The Impact of Basel III on Mortgage Servicing Rights

Blog Post The Impact of Basel III on Mortgage Servicing Rights

The Impact of Basel III on Mortgage Servicing Rights

September 2017

The Basel Committee on Banking Supervision issued Basel III in 2011, which established stricter capital requirements for depository financial institutions (DFI) in comparison to Basel I and Basel II requirements. Under the current Basel III requirements, DFIs are only allowed to count 10% of their mortgage servicing rights (MSR) toward Common Equity Tier 1 (CET1), which is the DFIs loss-absorbing form of capital as defined by Basel III. The portion of the DFI’s MSRs that is not included in the CET1 calculation is subject to a risk weighting of 250%.

 

Such strenuous capital requirements will create challenges for many community banks, credit unions and other small and mid-size DFIs. Many of them will have to release their MSRs to meet the CET1 requirements. The release of MSRs will limit mid-size DFIs’ opportunities to maintain and develop relationships with their customers, which will invariably result in the loss of cross-selling opportunities.

 

One strategy that has been considered by some is the selling of an interest-only (IO) strip of MSR to a third party, which would allow the DFI to remain the master servicer and perform the servicing function, while “selling” a portion of the MSR income stream to another party, thereby reducing the size of the MSR asset on its books. This has been problematic, however, since the DFI’s continuing involvement as the master servicer results in a transaction that does not qualify as a sale for financial statement purposes, but rather a financing. The result of such treatment is that the full value of the MSR asset, including the portion that is stripped off and sold, remains on the balance sheet.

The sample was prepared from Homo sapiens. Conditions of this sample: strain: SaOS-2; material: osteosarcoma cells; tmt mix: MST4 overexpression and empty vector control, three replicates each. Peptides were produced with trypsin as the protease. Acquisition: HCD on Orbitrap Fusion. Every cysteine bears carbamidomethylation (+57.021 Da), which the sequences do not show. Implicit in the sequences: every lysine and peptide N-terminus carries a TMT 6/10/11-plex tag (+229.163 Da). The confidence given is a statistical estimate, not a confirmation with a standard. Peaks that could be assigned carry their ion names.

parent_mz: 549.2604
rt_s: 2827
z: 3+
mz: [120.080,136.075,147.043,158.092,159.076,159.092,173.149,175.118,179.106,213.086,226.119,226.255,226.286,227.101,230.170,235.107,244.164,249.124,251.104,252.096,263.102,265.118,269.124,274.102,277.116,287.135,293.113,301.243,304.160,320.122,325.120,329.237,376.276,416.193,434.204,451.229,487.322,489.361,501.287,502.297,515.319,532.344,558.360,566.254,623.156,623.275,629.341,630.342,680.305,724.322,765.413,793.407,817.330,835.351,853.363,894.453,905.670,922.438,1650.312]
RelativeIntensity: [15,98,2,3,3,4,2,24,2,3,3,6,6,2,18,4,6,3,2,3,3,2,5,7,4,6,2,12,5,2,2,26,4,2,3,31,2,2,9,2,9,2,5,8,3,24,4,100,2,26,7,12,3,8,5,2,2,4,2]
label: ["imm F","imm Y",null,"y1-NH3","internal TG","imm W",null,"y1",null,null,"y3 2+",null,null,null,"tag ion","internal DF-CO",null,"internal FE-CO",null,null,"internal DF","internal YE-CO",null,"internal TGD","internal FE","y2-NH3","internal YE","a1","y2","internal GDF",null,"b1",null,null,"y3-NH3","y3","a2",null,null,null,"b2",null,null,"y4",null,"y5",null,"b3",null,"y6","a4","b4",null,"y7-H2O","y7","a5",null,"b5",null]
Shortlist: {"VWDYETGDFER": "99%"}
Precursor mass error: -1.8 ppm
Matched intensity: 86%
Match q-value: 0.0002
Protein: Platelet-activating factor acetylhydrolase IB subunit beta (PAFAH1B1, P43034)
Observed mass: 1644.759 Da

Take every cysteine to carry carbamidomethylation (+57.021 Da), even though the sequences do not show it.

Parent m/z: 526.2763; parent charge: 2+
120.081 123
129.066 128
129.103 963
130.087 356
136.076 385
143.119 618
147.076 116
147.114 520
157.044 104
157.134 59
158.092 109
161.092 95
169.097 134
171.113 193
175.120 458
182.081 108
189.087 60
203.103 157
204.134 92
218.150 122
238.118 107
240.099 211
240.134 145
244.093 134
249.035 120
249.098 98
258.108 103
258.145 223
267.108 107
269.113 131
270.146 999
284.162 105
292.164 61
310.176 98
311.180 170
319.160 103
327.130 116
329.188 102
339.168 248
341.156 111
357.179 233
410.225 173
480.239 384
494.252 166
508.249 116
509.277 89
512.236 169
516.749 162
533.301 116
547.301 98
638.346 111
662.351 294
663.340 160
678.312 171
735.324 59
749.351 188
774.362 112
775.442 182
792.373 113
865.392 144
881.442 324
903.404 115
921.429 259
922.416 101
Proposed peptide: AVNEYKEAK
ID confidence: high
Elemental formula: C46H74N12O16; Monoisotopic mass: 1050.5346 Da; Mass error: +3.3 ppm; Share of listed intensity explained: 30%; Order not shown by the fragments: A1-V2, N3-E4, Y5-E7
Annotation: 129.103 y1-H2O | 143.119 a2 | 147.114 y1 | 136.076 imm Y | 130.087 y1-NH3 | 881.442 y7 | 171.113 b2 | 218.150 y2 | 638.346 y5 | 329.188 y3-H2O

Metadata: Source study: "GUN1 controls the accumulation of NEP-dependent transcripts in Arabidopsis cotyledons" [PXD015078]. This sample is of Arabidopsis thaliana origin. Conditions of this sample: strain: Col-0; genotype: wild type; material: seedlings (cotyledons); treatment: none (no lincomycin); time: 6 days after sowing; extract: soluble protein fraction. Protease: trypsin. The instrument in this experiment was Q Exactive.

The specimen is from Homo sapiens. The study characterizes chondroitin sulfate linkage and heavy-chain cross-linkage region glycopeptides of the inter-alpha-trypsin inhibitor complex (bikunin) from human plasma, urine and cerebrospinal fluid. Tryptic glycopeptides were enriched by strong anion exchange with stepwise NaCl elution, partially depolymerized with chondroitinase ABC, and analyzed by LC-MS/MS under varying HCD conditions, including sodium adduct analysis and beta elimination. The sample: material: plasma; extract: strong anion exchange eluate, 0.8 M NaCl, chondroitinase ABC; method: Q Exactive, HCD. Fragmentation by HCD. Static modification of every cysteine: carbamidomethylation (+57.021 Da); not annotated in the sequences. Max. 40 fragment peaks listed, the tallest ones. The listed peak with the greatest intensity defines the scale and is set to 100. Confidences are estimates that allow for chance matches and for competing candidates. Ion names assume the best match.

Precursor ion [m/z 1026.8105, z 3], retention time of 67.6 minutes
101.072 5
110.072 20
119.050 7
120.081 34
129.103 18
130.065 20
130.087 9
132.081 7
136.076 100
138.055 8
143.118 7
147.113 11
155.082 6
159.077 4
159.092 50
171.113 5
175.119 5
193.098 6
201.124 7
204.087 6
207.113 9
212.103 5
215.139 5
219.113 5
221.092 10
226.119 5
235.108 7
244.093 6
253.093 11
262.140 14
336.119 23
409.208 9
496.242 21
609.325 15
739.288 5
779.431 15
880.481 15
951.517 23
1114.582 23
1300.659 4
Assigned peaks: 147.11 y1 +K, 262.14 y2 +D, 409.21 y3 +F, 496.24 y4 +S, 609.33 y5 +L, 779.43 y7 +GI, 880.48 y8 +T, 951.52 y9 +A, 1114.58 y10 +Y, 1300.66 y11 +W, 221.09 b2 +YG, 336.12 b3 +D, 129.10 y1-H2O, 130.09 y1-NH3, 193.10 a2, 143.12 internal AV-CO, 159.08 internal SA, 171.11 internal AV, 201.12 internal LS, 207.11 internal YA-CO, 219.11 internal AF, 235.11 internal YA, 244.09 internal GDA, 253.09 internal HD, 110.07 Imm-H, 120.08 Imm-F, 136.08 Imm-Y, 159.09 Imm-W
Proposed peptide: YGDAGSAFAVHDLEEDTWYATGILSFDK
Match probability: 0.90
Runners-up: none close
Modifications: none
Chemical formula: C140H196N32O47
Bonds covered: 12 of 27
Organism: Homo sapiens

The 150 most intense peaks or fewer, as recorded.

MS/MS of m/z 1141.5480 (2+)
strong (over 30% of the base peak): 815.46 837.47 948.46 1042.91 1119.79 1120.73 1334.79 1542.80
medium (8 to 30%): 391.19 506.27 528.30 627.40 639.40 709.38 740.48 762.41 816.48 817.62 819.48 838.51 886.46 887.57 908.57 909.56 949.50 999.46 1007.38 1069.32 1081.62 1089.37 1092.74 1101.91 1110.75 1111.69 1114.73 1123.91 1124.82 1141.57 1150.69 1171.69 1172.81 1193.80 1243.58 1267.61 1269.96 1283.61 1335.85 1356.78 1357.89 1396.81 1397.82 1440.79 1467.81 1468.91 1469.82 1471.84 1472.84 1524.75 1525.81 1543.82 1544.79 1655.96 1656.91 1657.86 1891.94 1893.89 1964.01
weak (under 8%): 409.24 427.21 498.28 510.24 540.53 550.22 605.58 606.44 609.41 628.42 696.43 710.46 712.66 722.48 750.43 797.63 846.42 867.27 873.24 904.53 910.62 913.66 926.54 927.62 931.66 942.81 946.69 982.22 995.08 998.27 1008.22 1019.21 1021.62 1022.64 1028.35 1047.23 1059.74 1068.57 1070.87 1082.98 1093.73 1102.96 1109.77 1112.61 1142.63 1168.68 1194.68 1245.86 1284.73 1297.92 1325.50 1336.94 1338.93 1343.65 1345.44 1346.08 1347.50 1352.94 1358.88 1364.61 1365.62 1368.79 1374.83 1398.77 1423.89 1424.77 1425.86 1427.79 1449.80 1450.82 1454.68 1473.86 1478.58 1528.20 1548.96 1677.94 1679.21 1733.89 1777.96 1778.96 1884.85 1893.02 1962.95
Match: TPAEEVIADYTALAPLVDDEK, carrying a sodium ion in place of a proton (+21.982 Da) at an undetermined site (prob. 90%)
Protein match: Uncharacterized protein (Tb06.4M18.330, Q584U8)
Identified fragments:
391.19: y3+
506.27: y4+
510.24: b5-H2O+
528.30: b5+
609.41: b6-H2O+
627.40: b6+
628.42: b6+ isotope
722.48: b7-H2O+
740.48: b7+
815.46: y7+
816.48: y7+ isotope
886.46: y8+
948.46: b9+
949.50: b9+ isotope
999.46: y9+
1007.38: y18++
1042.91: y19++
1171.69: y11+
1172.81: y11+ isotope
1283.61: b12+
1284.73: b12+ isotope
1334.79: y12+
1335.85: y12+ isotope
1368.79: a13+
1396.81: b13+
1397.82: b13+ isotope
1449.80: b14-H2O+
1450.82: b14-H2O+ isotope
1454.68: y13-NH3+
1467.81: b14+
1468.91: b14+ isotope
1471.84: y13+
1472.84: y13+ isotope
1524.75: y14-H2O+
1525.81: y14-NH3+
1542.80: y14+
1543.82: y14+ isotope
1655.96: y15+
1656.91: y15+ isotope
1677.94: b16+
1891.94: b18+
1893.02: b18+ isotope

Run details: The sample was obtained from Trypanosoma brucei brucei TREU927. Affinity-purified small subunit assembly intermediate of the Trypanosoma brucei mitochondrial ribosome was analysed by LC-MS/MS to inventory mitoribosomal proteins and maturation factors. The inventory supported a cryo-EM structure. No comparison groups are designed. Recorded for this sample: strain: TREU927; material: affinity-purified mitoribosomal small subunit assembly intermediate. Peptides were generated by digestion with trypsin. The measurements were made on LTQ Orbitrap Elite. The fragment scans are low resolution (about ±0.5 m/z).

So while selling IO strips is not a feasible strategy, there is good news for smaller depositories. The Federal Reserve, Federal Deposit Insurance Corporation and the Office of the Comptroller of the Currency proposed that certain DFIs with less than $250 billion in total assets AND less than $10 billion in foreign exposure be excluded from the stricter capital requirements imposed by Basel III. The proposed requirements would allow mid-size DFIs to retain their MSRs, which will help DFI’s maintain client relationships and take back some of the market share they have yielded to non-depositories in recent years. However, the rule is only in effect for two years and is dependent on the agencies proposed rule be mid-size DFIs through their “simplified capital requirement” effective January 1, 2020.

 

For questions or additional information on this topic, please contact our experts at info@richeymay.com.